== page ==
We recently came across this gem of a post by Kahlil Demonbreun, DNP, RNC-OB, WHNP-BC, ANP-BC, FAANP, FAAN (geez, don't you hate it when they lay out all of their silly credentials like that?) who is apparently the AANP state rep for South Carolina, as well as the "Women's Health Medical Director" for the Columbia VA Health Care System. Don't you think it would be reasonable for, you know, a physician to be the medical director, and not a midlevel? Not at the VA, because our veterans deserve the best! But I digress. Let's return to our original topic, Kahlil's list of truly thought-provoking points, and respond to them one by one!

  • Most MDs have never gone to nursing school
    • No fucking shit, Kahlil. That's because we decided to go to medical school instead.
  • Most MDs have never read a Nurse Practice Act
    • Why would we? We're physicians, not nurses. But just for fun, we decided to go and read some. For example, California's NPA states that the practice of nursing includes "direct and indirect patient care services that ensure the safety, comfort, personal hygiene, and protection of patients; and the performance of disease prevention and restorative measures." Do nurse practitioners suddenly stop doing this once they become an NP? Based on the rest of the content featured on MidlevelWTF, we'd say so!
  • Most MDs do not understand what or why foci are specific to us professionally
    • What the hell are foci? Is it one of those useless nursing theory things you learn as part of a 100% online DNP degree? Sorry, not interested. I'd rather stick to the evidence-based medicine I learned at my brick-and-mortar medical school.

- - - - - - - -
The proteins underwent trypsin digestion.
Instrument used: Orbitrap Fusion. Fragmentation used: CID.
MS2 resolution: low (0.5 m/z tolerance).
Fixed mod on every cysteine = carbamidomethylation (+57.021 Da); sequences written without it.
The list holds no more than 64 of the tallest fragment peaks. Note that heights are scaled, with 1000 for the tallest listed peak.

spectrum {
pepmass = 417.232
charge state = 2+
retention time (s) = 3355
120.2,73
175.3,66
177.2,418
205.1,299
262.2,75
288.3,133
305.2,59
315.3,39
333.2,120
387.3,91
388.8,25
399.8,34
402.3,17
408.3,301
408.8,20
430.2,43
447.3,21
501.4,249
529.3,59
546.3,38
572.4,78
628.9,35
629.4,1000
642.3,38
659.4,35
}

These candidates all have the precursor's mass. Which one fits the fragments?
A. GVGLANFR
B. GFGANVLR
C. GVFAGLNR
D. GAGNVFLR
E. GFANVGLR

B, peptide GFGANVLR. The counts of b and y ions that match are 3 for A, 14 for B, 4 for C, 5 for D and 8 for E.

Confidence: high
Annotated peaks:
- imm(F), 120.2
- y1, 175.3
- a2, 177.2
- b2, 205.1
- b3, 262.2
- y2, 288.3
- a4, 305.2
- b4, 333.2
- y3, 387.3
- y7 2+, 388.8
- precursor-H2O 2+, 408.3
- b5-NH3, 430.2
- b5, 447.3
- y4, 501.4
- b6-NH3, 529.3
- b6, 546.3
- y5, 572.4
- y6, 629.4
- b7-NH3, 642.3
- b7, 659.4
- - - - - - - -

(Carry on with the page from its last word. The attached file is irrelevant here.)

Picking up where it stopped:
• Most MDs don't even understand or know why the law dictate that they serve as supervisors or collaborators
    • Wow, ballsy statement there, buddy. Let's make one thing very clear here: physicians know exactly why they have to supervise and collaborate with nurse practitioners. It's because we don't want NPs to consult random, unvetted people on Facebook and end up accidentally killing patients. It's because we want a fully trained expert around to make sure the midlevel knows what the fuck they're doing.
  • ...Why do we even listen to someone that knows very little of what we are or what we do?
    • See above. As physicians we may not know how to be a nurse, but when you become a nurse practitioner to diagnose/treat patients and/or perform procedures, you practice medicine, and by definition that is something we know a lot about.
  • Why do we give them so much power when in truth it is us that should know precisely what we are and and do and should be telling them this information?
    • Know your roots, Kahlil. You want to be precise? Don't forget that the first NP program was created in partnership with a physician.
  • Why do we look to another profession to know how to guide us in our profession?
    • See above. If you want to practice medicine without a guide, then become a physician, not a midlevel nurse practitioner. Until then, as with every other line of work, get used to the idea that people with more training and experience supervise people with less training and experience.
  • Why do we more often than not consider them to be the experts of our profession?
    • Again, see above for the answer to this redundant question. If you want to be an expert in medicine, be a physician!